After recent controversies involving apparently independent Catholic priests engaged on social media, experts have said Church law expects priests to be transparently and demonstrably subject to ecclesiastical authorities — and for good reason.
“Every Catholic has to belong somewhere, and that is doubly true for Catholic priests,” Fr. Pius Pietrzyk, OP, told The Pillar this week. Pietrzyk, who has a doctorate in canon law, is chair of the pastoral studies department at St. Patrick’s Seminary in Menlo Park, California.
“The Church’s law has wanted for centuries and centuries to avoid the phenomenon of wandering priests — priests who have no supervision, nobody to watch over them,” Pietrzyk told The Pillar.
The priest said the phenomenon in which priests are free to teach online without supervision or accountability speaks to a broader concern about social media use and the Church.
“It is a huge problem that the U.S. bishops have essentially ceded their roles as the primary teachers of the Church to certain figures on social media, including those who teach and preach contrary to the faith. And the fact that they allow those figures to have an outsize influence, and therefore basically cede their roles as the proper teachers of the faith, I think is one of the greatest scandals and greatest difficulties in the Church today.”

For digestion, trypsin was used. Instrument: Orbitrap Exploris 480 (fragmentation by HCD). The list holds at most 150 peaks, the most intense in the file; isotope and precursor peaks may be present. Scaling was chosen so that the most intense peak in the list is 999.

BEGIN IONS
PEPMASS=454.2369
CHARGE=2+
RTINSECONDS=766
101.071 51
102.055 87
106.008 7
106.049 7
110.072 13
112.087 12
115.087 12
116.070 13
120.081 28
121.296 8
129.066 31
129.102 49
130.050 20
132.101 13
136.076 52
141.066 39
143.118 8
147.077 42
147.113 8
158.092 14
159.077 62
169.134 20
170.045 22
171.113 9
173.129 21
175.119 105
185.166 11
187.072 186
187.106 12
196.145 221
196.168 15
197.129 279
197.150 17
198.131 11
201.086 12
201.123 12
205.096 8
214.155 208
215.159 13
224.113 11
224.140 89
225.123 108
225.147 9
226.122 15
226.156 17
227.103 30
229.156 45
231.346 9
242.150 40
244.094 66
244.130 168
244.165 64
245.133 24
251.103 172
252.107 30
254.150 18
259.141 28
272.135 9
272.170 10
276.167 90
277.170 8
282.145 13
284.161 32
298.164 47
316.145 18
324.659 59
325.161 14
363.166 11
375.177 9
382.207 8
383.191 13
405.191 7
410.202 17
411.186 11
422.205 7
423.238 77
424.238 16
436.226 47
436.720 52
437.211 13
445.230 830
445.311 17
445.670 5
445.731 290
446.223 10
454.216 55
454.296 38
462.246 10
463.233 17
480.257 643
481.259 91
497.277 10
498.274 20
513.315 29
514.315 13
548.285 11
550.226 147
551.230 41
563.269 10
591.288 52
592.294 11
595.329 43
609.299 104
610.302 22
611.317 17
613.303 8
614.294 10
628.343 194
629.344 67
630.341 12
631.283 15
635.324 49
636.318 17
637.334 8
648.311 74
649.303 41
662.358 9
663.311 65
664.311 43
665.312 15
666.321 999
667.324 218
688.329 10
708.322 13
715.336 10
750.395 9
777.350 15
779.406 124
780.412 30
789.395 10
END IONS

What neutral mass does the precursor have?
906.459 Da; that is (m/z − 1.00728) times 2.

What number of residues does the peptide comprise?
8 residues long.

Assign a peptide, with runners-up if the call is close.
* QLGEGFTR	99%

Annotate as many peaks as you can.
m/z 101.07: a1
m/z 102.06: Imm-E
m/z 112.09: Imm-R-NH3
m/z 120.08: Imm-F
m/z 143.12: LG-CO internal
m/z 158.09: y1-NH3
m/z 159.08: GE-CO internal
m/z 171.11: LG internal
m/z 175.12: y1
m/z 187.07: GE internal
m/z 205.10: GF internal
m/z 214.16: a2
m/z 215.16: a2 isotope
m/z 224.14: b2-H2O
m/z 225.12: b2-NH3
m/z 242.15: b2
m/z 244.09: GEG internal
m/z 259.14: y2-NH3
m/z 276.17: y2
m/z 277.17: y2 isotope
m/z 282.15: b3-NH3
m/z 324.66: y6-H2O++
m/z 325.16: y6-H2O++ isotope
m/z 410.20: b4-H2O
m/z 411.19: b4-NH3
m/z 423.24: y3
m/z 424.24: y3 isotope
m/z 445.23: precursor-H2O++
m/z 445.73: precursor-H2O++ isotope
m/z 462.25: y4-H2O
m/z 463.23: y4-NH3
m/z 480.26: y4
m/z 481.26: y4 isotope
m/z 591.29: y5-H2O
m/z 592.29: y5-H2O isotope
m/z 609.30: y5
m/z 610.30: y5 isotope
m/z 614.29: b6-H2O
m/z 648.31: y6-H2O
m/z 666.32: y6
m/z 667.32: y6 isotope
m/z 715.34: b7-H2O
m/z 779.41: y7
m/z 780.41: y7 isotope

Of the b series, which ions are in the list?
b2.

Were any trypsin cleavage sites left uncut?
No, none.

Pietrzyk spoke to The Pillar after the Diocese of Madison, Wisconsin, announced last month that popular priest Fr. John Zuhlsdorf would leave the diocese.
Zuhlsdorf, a well-known blogger and social media personality, has been at the center of controversy over his livestreamed exorcism rites, which were reportedly directed at allegations of voter fraud in the Nov. 3 presidential election.
When the rites gained attention, Madison’s Bishop Donald Hying clarified that the priest had permission to conduct “the rite of the sacramental of exorcism” only “for the intention of alleviation from the scourge of the coronavirus pandemic,” and not “in relation to partisan political activity.”
Shortly thereafter, the priest and the diocese announced a “mutual decision” for the priest to leave the diocese.
Pietrzyk told The Pillar he hopes the issue of functionally autonomous priests will be addressed by the U.S. bishops, and by the appropriate Vatican congregations.
Full story at Pillar.